There is a new face in business and journalism, that face is beautiful, elegant, smart and Greek! Eleni Giokos is that striking beauty bringing a breath of fresh air and ease to business and finance journalism. Jucy Africa had a chat with Eleni, she gives us a glimpse on her life, career and how the Greek goddess lets her hair down when she is not behind the news desk.
Jucy Africa: Who is Eleni?
Eleni: Curious, passionate, journalist, loves Africa, Greece and global macroeconomic issues. I am driven by my spirituality. No tolerance to hurting or killing any animal for any reason, including food.
Jucy Africa: Tell us about where you were raised?
Eleni: I was born on a Greek island, Limnos and I grew up in Witbank. My parents relocated to South Africa when I was 5 years old.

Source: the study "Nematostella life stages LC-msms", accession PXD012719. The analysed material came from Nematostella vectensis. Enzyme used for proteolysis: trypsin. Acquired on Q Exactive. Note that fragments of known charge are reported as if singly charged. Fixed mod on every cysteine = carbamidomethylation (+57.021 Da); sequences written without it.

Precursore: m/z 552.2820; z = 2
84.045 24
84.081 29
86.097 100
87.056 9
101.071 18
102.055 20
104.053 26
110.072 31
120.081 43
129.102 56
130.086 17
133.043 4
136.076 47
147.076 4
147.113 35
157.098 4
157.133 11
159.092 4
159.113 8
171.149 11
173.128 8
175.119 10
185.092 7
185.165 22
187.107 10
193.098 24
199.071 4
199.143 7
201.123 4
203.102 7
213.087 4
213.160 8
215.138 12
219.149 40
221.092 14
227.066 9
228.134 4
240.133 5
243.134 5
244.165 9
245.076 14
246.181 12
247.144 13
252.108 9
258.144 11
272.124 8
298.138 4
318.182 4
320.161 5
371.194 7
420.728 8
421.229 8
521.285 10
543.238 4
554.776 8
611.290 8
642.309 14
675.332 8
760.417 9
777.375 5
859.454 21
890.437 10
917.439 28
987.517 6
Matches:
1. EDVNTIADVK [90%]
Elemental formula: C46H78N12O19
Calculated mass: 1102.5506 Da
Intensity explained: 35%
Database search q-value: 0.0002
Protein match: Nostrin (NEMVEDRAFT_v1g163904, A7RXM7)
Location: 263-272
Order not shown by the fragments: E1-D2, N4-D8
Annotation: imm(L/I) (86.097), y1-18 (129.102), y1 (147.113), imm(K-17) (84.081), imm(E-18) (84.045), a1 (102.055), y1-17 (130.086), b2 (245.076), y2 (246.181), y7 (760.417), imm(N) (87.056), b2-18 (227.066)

Jucy Africa: What is Eleni Giokos about?
Eleni: Eleni believes that it’s not about what comes your way but rather how you choose to respond to the good and bad in your life. Once you learn to control your responses you can start controlling your environment. Taking a spiritual approach to life helps you understand why things happen the way they do. You have to be optimistic and ensure you control your thoughts. That way you can manifest beautiful things into your life.
Jucy Africa: You are a young journalist in South Africa, what are the highs and lows of such a career and being a journalist in South Africa?
Eleni: Mostly highs. It is such an incredible journey being a journalist in South Africa. We are a young democracy and as such, journalists are able to engage in important dialogue that shapes our thinking. I have met leaders and business men that have contributed immensely to this country and it is always an honour to meet and interview them. The very people I admired I had an opportunity to meet and interview. Apart from the incredible people I’ve interviewed I had the privilege to be mentored by Bronwyn Nielsen, Peter Ndoro and Nikiwe Bikitsha. At the end of the day it’s up to you to ensure that you learn as much as possible from the people that cross your path.